A confluence of events have made the upcoming Knesset elections the perfect opportunity for the radical right to bring its ideas into the Israeli political mainstream. Small far-right parties need to unite in order to pass the electoral threshold; if they do they could end up as a formidable bloc. Meanwhile, Benjamin Netanyahu is desperate to hold onto the premiership; any willing party is welcome to join Likud in the next coalition. And Netanyahu is already pandering to the most extreme voters.

The February 21 deadline for submitting final party lists is fast approaching. A series of breakups early in the campaign season have left small factions treading water around the electoral threshold. This is especially true in the case of the radical right. The national-religious Bayit Yehudi lost its two superstars, Naftali Bennett and Ayelet Shaked, who jumped ship to establish Hayamin Hehadash (more on them later). The rump party left in their wake contained its most extreme subgroup, Tkuma, headed up by Bezalel Smotrich. Then the list risked splitting again, with Rabbi Rafi Peretz handed the reins to Bayit Yehudi (a job Smotrich wanted) and forced to renegotiate the umbrella Bayit Yehudi relationship with Tkuma.

There should be no mistaking just how extreme Tkuma is. Faction leader Bezalel Smotrich espouses openly racist and homophobic views without any of the usual sugarcoating. Tkuma supports Israeli annexation of the entire West Bank, going even further than Bennett and Shaked, whose aim to absorb Area C (60 percent of the land) is itself absurd. Meanwhile, Smotrich co-founded the NGO Regavim, which advocates against Bedouin building within Israel and petitions for the destruction of Palestinian homes in the occupied territories. The group already receives funding from local governments in the West Bank settlements.

Two of Bayit Yehudi’s five seats are currently held by Tkuma members. Neither half of the list can safely expect to enter the Knesset without the other, and even together the outcome is far from certain. The party could try to link up with Likud, but Netanyahu prefers a distinct far-right list run to ensure he has partners to form a government with.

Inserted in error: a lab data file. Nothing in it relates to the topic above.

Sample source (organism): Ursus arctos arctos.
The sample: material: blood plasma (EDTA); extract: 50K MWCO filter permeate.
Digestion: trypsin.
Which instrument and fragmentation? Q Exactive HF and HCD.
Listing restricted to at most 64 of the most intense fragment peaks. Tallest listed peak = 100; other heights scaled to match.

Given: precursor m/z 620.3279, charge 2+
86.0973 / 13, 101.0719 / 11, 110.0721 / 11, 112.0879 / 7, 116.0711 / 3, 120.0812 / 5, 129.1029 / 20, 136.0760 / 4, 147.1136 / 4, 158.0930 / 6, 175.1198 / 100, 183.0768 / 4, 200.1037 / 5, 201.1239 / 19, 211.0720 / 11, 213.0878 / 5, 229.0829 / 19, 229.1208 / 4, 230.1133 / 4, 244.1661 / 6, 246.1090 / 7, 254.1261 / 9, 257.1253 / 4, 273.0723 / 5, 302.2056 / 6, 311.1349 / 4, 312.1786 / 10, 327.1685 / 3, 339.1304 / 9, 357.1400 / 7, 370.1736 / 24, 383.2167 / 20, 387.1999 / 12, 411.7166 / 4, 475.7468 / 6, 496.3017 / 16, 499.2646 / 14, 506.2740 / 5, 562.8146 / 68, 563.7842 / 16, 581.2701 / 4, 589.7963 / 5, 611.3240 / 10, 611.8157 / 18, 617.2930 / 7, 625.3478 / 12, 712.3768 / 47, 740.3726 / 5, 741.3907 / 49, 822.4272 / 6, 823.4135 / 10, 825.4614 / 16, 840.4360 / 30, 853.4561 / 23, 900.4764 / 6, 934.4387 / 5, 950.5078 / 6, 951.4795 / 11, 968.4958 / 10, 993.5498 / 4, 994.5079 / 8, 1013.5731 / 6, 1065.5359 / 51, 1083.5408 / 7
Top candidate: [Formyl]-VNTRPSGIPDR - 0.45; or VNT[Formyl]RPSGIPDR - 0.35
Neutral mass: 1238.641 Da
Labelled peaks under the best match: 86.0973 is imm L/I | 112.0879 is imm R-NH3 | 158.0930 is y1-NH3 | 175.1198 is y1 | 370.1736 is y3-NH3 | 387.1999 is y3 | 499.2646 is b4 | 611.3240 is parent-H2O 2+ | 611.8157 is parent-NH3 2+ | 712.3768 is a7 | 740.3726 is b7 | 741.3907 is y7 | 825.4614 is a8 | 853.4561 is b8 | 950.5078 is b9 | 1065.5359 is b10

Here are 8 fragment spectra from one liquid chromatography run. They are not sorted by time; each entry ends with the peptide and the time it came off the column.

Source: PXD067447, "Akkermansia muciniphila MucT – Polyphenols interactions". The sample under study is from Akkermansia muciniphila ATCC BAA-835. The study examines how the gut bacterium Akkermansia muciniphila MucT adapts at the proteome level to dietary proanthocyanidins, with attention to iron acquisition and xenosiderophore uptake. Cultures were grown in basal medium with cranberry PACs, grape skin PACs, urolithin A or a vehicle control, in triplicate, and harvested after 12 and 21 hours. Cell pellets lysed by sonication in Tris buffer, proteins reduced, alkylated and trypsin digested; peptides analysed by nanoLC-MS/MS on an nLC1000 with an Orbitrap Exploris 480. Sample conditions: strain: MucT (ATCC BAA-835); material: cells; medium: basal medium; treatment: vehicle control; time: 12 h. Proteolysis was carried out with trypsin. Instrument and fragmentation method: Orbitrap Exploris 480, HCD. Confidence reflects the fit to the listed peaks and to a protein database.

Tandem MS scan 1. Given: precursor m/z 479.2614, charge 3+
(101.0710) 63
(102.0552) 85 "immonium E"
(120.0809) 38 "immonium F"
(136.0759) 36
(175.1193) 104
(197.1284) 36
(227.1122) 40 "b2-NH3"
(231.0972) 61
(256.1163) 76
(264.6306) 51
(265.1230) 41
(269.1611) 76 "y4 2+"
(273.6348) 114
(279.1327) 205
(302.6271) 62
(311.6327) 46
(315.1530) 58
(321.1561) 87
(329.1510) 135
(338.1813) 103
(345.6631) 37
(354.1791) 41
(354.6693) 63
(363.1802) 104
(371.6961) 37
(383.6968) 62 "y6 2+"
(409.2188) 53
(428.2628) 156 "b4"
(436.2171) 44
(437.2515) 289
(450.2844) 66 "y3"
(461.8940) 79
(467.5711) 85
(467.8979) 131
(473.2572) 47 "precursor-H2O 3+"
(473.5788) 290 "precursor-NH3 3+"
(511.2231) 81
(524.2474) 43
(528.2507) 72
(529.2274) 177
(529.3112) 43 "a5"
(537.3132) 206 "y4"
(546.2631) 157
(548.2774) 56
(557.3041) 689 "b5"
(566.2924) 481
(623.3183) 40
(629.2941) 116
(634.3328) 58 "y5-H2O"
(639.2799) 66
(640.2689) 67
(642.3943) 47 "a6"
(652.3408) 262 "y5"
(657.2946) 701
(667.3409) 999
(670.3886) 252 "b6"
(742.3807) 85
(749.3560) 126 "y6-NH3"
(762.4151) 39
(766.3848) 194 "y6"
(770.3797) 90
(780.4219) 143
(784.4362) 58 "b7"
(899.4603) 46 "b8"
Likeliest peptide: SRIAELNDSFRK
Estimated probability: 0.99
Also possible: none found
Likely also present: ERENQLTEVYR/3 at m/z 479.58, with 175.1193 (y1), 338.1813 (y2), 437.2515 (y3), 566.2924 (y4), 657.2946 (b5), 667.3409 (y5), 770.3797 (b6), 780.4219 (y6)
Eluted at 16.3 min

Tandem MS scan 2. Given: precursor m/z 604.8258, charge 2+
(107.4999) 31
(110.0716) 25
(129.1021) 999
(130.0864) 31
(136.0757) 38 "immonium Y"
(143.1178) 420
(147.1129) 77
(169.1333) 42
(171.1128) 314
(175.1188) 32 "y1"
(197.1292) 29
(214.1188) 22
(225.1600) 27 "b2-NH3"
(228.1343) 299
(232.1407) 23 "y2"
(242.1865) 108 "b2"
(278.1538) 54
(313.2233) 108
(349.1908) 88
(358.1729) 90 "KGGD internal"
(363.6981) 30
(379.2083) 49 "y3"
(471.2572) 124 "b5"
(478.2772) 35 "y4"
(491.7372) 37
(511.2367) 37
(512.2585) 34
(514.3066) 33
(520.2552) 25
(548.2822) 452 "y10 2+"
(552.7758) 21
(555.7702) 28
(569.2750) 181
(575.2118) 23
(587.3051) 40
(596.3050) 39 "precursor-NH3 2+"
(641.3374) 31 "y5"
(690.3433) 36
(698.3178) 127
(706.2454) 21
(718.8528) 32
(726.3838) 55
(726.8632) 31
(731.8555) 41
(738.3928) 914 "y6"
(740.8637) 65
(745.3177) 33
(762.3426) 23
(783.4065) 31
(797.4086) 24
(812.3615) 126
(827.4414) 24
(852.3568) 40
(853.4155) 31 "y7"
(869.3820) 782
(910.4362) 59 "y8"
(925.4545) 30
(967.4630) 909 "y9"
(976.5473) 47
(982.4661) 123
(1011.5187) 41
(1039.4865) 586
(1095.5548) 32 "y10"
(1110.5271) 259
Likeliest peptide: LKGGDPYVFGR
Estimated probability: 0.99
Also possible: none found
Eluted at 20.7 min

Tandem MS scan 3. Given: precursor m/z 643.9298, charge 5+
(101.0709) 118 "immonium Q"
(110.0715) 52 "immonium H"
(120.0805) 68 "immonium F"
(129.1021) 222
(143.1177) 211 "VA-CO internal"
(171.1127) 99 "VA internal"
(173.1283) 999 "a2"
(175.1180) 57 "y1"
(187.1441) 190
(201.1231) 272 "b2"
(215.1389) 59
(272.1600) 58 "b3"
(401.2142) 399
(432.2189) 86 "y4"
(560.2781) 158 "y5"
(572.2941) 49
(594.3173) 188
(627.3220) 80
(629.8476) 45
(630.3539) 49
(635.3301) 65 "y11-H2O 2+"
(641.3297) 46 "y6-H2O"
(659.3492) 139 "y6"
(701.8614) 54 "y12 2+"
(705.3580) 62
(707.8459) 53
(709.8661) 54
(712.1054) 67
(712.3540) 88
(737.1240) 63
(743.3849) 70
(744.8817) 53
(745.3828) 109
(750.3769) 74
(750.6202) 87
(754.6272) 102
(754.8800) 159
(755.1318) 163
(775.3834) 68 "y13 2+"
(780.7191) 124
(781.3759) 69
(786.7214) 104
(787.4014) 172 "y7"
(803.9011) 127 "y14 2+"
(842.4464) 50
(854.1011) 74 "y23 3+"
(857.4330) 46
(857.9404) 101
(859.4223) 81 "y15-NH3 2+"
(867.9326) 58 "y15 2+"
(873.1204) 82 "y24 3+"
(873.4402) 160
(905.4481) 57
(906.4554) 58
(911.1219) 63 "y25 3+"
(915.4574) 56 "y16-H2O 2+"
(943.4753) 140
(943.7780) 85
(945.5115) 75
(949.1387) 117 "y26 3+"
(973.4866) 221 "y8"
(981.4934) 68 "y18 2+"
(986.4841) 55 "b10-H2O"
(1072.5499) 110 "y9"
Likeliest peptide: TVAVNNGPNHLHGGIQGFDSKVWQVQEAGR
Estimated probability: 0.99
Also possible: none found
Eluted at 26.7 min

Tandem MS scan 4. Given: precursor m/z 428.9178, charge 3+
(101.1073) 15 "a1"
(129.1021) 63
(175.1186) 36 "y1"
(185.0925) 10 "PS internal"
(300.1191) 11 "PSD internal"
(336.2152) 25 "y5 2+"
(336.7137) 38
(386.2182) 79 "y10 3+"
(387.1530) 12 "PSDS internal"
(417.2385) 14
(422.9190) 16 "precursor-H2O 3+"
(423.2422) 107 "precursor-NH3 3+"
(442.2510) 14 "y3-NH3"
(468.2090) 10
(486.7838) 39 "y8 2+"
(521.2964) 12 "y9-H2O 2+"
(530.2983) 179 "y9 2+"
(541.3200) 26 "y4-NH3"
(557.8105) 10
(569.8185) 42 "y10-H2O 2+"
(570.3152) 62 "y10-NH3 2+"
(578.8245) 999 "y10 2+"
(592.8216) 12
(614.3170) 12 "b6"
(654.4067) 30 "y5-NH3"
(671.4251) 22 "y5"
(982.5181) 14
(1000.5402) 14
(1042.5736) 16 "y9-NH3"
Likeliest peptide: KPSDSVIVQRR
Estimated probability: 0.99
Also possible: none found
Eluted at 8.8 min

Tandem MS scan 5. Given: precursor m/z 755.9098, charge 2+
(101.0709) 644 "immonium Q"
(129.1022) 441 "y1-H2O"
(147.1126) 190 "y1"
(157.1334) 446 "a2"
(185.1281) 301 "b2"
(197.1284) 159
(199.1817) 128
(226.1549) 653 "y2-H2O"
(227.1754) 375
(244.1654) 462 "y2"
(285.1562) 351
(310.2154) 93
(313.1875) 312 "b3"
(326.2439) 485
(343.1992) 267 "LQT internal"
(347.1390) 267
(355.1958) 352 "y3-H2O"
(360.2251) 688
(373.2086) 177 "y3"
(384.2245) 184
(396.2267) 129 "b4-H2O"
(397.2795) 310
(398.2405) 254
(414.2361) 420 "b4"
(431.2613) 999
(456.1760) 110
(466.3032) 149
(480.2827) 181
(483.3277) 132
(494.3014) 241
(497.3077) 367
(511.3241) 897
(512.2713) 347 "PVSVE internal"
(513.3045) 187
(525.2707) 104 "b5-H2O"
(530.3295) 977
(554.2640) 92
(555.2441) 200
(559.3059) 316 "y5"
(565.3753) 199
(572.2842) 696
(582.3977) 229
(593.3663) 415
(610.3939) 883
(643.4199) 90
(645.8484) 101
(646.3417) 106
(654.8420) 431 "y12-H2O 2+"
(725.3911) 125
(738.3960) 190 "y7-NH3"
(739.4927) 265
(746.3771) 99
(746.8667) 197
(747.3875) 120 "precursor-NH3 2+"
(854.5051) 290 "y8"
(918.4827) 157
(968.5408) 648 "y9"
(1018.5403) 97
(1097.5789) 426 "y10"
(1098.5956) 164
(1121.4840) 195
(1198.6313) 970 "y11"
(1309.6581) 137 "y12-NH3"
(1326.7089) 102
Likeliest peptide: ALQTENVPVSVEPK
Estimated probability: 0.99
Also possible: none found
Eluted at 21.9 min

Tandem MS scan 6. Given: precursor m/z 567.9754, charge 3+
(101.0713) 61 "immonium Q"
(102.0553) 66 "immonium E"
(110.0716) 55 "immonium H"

As Bayit Yehudi works out its own internal disputes, Tkuma may also seek an alliance with Otzma Yehudit, the party of Baruch Marzel. Marzel got his start in the now-illegal Kach party of fundamentalist Rabbi Meir Kahane. During the 2015 election, the Supreme Court blocked an attempt to bar Marzel from running, though he ultimately failed to pass the electoral threshold anyways. On launching Otzma Yehudit in 2017, Marzel put forth a very public endorsement of ethnic cleansing, elaborating on his plan to expel two million Palestinians from Israel and the West Bank. Smotrich is pushing the idea of a merger between Tkuma, Bayit Yehudi, Otzma Yehudit, and Yachad (former Shas leader Eli Yishai’s party). Oren Hazan, the Trump-adoring selfie-taking MK known for his incendiary rhetoric, is also eyeing such a united grouping after his poor performance in last week’s Likud primary. The national-religious outlet Channel 7 claims such a joint list could yield anywhere from seven to thirteen seats in the Knesset, making them a central player in a right-wing government. For context, Avigdor Liberman received the defense ministry with just six seats for his Yisrael Beiteinu party. Bayit Yehudi got the education, diaspora affairs, and justice ministries with eight. Imagine Smotrich or Marzel holding any of these portfolios.